Memoir of the lone rider  

Posted by Cat in the road in

I think I was born with the motorcycle genome. The appeal of a motorized bike had its roots at an early stage in my life. When I was young baseball cards would clatter in the spokes of my bicycle. Of course that wouldn't have happened if I had known what they would be worth years later.

I've been riding for over 40 years. The distances I travel now are much shorter than in my heyday. But there is no amount of money that can compensate for those memories. I traveled solo as, 'The Lone Wolf.' The funny thing is, I was never alone. Looking back in time an angel was always on my shoulder.

The driver of a car merely travels from one point to another. His destination is set by the paved highway. A motorcyclist on the other hand has the curiosity of a cat. A beaten path off the main road holds the allure of adventure. I wonder where that leads? Will I see some hidden beauty of nature nestled in the back woods? Two wheels give more freedom than four. We may share the road with the four wheelers and the giant 18 wheeled behemoths, but we are individualists.

My mechanized magic carpet was also my best friend. It took me wherever I wanted to go. New horizons were opened. A lure prevailed to explore the unexplored. There was also an unsung brotherhood. Back in the '70's when riders passed each other a sign of solidarity was shown. A raised arm with a clenched fist signified two brothers of the road.

On many a long and lonesome highway I would encounter another steel mounted equestrian. Whoever had the lead would gesture to double up. Two independent souls found themselves riding side by side. No verbal words were ever spoken, but a spiritual dialogue ensued during the entire encounter. Each of us kept a safe distance, almost as if we were repelling magnets.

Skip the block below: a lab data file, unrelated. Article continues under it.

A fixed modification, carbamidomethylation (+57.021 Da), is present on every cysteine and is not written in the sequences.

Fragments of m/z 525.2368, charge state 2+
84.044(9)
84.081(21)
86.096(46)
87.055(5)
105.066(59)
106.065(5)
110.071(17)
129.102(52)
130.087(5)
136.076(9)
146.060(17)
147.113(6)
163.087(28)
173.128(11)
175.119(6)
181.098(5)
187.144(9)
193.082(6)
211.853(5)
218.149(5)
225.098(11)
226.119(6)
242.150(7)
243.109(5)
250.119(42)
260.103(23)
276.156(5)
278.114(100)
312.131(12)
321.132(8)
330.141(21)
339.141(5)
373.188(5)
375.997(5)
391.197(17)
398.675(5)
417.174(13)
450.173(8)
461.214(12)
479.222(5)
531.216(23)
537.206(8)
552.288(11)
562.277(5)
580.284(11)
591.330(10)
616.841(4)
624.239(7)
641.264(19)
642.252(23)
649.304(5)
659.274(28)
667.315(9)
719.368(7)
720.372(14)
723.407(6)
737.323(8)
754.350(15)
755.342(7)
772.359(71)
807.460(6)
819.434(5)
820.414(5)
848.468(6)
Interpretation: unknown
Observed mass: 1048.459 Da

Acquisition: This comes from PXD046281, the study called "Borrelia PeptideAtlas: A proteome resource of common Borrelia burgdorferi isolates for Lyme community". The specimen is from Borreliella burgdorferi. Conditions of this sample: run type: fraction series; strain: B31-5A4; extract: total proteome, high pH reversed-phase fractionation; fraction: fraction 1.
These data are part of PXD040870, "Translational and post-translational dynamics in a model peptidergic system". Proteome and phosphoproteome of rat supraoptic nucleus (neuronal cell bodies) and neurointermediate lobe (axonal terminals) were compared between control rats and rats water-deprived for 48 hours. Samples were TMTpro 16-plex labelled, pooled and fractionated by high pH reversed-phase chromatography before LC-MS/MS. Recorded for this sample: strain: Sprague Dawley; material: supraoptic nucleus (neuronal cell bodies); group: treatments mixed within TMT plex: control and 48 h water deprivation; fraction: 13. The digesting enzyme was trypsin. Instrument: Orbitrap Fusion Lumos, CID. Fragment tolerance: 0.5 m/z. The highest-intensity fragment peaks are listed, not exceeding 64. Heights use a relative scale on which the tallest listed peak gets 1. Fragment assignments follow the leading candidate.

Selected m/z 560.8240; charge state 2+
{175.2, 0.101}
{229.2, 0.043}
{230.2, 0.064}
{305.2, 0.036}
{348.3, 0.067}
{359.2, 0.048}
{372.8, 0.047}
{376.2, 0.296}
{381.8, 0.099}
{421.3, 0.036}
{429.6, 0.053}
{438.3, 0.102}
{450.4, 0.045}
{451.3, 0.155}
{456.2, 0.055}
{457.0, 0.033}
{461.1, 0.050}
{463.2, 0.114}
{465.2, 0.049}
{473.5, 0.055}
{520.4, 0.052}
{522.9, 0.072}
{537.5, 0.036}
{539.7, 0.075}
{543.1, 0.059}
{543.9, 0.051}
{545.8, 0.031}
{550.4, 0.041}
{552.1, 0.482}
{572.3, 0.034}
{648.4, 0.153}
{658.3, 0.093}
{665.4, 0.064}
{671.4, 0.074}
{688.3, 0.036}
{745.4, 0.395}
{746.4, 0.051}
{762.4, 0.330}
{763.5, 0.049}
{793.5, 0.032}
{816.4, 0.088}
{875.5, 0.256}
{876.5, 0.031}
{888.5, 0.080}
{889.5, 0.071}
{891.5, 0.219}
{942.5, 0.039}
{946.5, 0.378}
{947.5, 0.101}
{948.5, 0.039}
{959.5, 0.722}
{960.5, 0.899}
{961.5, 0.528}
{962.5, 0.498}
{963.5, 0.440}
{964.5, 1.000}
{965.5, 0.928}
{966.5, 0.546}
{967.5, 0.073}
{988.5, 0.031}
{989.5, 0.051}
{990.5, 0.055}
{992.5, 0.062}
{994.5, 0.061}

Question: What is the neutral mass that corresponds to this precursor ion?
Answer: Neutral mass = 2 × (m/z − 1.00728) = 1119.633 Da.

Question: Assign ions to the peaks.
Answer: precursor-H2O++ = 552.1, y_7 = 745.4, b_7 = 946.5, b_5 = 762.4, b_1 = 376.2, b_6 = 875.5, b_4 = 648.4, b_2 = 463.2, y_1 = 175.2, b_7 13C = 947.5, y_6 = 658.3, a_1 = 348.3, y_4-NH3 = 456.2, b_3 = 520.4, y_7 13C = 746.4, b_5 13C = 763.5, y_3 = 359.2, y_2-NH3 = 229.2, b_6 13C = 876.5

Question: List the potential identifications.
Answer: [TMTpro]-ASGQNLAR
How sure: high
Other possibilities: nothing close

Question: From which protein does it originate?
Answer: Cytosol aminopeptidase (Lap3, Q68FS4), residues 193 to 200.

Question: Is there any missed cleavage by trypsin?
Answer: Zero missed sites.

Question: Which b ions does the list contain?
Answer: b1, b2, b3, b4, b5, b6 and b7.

When we finally parted a wave signaled our sign off. In that short period of time a kinship evolved. We both shared an experience with a stranger. Again the Lone Wolf ventured on. Cars cruised by with parents fearful to make eye contact, yet the children gave the peace sign. Truckers passed showing respect of the road as they gave a blast on their air horns.

 Looking over the handle bars you peered off into a distant focal point. Yet glancing down you saw the blurred asphalt racing past your feet. Slowly lowering your foot to kiss the ground caused the souls of your shoes to be sanded away
at 65 miles an hour. There was a unique freedom. Your racing steed was at your command. Goose the throttle and endorphins surged throughout your body.

As I watched America roll by on both sides of me, I viewed parts of this country unappreciated by the hurried traveler. Time and age have taken their toll. I no longer have the stamina to trek the long distances I once mastered. One thing is for sure though; those memories will comfort me until the day I die.

This entry was posted on Thursday, February 13, 2014 at Thursday, February 13, 2014 and is filed under . You can follow any responses to this entry through the comments feed .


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